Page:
This, in spite of the passage from the Schiff memo (including one redacted sentence) that seems to assert that FBI considered Page an on-going counterintelligence concern.

DOJ cited multiple sources to support the case for surveillance Page — but made only narrow use of information from Steele’s sources about Page’s specific activities in 2016, chiefly his suspected July 2016 meetings in Moscow with Russian officials. [entire short sentence redacted] In fact, the FBI interviewed Page in March 2016 about his contact with Russian intelligence, the very month candidate Donald Trump named hi a foreign policy advisor.

And the Schiff memo is consistent with what Sheldon Whitehouse (among the few other people who had read the application at the time) said.

Whitehouse: I’ve got to be careful because some of this is still classified. But the conclusion that I’ve reached is that there was abundant evidence outside of the Steele dossier that would have provoked any responsible FBI with a counterintelligence concern to look at whether Carter Page was an undisclosed foreign agent. And to this day the FBI continues to assert that he was a undisclosed Russian foreign agent.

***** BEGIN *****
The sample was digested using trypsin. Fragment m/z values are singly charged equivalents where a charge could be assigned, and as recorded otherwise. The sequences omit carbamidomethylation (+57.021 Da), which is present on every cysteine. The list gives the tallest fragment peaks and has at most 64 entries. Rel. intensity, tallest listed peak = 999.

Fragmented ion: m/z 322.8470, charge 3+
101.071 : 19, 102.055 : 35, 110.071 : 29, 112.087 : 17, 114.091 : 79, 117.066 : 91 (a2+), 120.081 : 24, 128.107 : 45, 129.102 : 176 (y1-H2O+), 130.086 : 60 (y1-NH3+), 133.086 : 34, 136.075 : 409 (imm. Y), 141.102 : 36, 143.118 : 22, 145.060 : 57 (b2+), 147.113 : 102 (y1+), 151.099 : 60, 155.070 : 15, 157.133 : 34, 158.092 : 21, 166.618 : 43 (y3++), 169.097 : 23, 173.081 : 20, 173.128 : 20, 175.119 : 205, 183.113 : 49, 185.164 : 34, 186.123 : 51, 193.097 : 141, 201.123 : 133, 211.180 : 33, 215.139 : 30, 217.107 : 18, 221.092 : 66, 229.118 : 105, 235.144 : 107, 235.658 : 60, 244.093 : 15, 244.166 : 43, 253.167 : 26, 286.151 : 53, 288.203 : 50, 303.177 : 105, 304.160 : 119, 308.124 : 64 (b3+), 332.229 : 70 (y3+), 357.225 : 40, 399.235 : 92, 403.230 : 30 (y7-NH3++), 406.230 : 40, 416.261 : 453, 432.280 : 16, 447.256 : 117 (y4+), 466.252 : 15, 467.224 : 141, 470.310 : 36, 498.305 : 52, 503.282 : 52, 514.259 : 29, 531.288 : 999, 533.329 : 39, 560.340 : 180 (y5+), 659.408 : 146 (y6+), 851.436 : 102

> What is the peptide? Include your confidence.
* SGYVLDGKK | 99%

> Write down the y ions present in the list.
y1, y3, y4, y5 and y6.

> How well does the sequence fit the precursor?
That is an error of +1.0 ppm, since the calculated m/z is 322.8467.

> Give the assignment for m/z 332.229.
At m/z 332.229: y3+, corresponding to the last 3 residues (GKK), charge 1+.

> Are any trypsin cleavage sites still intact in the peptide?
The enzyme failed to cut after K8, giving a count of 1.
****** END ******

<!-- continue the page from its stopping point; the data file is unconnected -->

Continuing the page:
Importantly, however, it’s no longer just former prosecutors in the Democratic party who seem to confirm that Page was a real counterintelligence concern, and therefore legitimately a FISA target. At least, that’s what these two passages from the GOP House Intelligence Report suggest.

If you’re complaining that the Intelligence Community didn’t inform Trump about that members of his campaign team were “assessed to be potential counterintelligence concerns,” (and this likely includes Paul Manafort, as well as Page), then you can’t very well complain if FBI obtained a FISA warrant once those counterintelligence concerns left the campaign team. Hell, you’re practically inviting the FBI to obtain such a warrant while the counterintelligence concern is on the campaign, to help warn the candidate.

I know this is a bit to ask, but the GOP should not be able to have it both ways, to try to discredit the Trump investigation by pointing to the use of the Steele dossier in targeting Page, even while demanding FBI should have shared what it knew about Page because he posed a risk to Trump.